How—if at all—do increasing or changing representations of acoustic trauma articulate with changing notions of nation, security, and warfare? Tinnitus is the top disability in American troops returning from Iraq and Afghanistan and untold numbers of westerners have experienced it after terrorist attacks in New York, Madrid, London, and Boston. It does seem plausible that consequence-free cinematic explosions began to strain credulity (not to mention morality) after such attacks, even for those who have not directly experienced acoustic trauma. Tinnitus offers an economical representation of trauma in films that aspire to some level of realism and empathy—and in fact, researchers view tinnitus and PTSD as related. Could a nation’s trauma be sounding in the ears of its onscreen heroes?
Interesting villain-in-prison cliché to see popping up recently. Practical for shooting movies (nothing blocking your view), but then again, these days you can put a camera anywhere. Pairs nicely with a more paranoid, surveillance-oriented approach to war and policing. Can’t fight what you can’t constantly observe, or so they say.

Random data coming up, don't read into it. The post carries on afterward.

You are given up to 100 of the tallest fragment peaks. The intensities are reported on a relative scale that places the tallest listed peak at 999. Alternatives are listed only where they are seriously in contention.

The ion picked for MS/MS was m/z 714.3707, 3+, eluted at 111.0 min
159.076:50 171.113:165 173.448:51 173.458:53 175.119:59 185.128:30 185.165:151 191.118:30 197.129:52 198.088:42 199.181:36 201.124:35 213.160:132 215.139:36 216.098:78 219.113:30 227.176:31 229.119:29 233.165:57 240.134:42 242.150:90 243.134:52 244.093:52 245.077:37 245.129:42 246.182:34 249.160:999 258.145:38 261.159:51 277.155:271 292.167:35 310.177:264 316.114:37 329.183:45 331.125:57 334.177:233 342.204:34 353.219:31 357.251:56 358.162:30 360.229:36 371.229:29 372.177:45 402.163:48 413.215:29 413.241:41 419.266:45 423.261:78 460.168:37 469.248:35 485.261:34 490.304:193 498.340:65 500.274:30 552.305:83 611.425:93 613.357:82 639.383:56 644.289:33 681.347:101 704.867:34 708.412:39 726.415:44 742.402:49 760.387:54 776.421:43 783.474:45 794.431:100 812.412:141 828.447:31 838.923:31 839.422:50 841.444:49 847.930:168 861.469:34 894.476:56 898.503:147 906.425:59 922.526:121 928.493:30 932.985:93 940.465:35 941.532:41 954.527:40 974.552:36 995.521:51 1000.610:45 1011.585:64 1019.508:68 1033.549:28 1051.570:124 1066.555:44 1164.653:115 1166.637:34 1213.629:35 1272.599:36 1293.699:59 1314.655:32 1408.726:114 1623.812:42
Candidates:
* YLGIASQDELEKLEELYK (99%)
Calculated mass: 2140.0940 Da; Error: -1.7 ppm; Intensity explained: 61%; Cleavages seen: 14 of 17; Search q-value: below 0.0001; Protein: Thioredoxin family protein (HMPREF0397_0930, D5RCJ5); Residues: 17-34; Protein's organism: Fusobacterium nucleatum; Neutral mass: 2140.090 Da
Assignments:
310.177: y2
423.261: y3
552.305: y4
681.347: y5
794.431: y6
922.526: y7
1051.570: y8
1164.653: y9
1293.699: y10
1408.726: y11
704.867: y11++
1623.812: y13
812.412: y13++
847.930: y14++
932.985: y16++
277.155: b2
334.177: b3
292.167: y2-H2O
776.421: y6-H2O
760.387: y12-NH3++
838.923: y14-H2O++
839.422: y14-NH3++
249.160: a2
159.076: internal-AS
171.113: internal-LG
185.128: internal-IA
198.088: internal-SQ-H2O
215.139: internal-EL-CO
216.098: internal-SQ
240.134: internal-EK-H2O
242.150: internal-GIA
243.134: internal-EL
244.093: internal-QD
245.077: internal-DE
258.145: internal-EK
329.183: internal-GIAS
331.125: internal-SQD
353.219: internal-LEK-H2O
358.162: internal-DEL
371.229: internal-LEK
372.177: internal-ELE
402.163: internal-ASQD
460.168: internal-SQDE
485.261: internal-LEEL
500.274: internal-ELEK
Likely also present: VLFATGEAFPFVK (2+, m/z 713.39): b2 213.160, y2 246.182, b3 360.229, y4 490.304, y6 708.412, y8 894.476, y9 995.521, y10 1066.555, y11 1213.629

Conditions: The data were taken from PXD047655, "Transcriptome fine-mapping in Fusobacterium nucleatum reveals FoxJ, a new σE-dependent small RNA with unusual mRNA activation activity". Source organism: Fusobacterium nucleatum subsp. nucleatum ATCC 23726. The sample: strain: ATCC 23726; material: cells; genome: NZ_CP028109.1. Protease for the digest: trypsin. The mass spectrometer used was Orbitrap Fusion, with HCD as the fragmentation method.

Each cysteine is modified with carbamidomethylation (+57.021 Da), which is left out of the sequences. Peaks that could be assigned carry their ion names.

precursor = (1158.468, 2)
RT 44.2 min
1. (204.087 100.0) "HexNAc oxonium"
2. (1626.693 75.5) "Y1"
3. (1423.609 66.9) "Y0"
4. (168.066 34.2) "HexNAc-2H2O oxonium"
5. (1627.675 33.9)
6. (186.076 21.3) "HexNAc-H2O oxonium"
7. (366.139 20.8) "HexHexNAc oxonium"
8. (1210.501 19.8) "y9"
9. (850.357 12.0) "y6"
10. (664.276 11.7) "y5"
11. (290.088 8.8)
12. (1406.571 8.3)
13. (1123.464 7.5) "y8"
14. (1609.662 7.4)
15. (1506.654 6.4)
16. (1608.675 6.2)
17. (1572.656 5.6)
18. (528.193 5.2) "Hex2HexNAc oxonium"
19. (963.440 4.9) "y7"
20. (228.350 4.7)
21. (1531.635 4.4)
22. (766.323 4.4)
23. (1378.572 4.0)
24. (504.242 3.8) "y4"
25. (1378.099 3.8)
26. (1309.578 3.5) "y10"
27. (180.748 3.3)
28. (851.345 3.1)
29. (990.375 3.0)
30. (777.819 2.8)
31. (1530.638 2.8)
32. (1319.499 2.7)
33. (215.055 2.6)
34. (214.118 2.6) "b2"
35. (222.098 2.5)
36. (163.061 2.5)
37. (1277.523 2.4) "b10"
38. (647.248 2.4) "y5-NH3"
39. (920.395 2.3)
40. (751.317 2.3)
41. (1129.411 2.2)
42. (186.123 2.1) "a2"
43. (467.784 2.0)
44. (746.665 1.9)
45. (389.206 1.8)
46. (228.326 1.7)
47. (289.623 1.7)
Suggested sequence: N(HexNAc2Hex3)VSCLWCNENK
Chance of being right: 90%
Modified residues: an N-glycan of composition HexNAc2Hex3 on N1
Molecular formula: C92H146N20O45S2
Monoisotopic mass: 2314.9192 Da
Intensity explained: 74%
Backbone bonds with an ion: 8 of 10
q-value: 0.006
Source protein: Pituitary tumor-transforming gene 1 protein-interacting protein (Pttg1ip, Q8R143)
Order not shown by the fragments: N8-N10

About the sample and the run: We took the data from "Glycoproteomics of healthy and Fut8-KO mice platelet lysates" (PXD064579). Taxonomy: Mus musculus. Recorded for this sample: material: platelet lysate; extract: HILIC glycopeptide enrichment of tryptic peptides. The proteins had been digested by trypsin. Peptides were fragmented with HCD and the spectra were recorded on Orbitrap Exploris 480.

Actually, the more obvious it’s not a normal illness, the less likely they’ll mention it. Even if your cast includes some of the most helpful doctors or mind readers, the character won’t bring it up for quite a few episodes in a row, constantly making the excuse they’re just a bit under the weather.
The old cop who chafed at institutional limits has undergone a neoliberal transformation: The result is a new kind of series that we might call the consultant procedural. A derivative of the cop and private investigator procedurals, the consultant procedural starts with some sort of institutional disqualification and follows the central character as he or she ports unmatched professional skills from job to job.
Wrong-Headed Commanding Officer. The commanding officer exists solely for the purpose of taking the hero off the case, calling him on the carpet, issuing dire warnings, asking him to hand over his badge and gun, etc.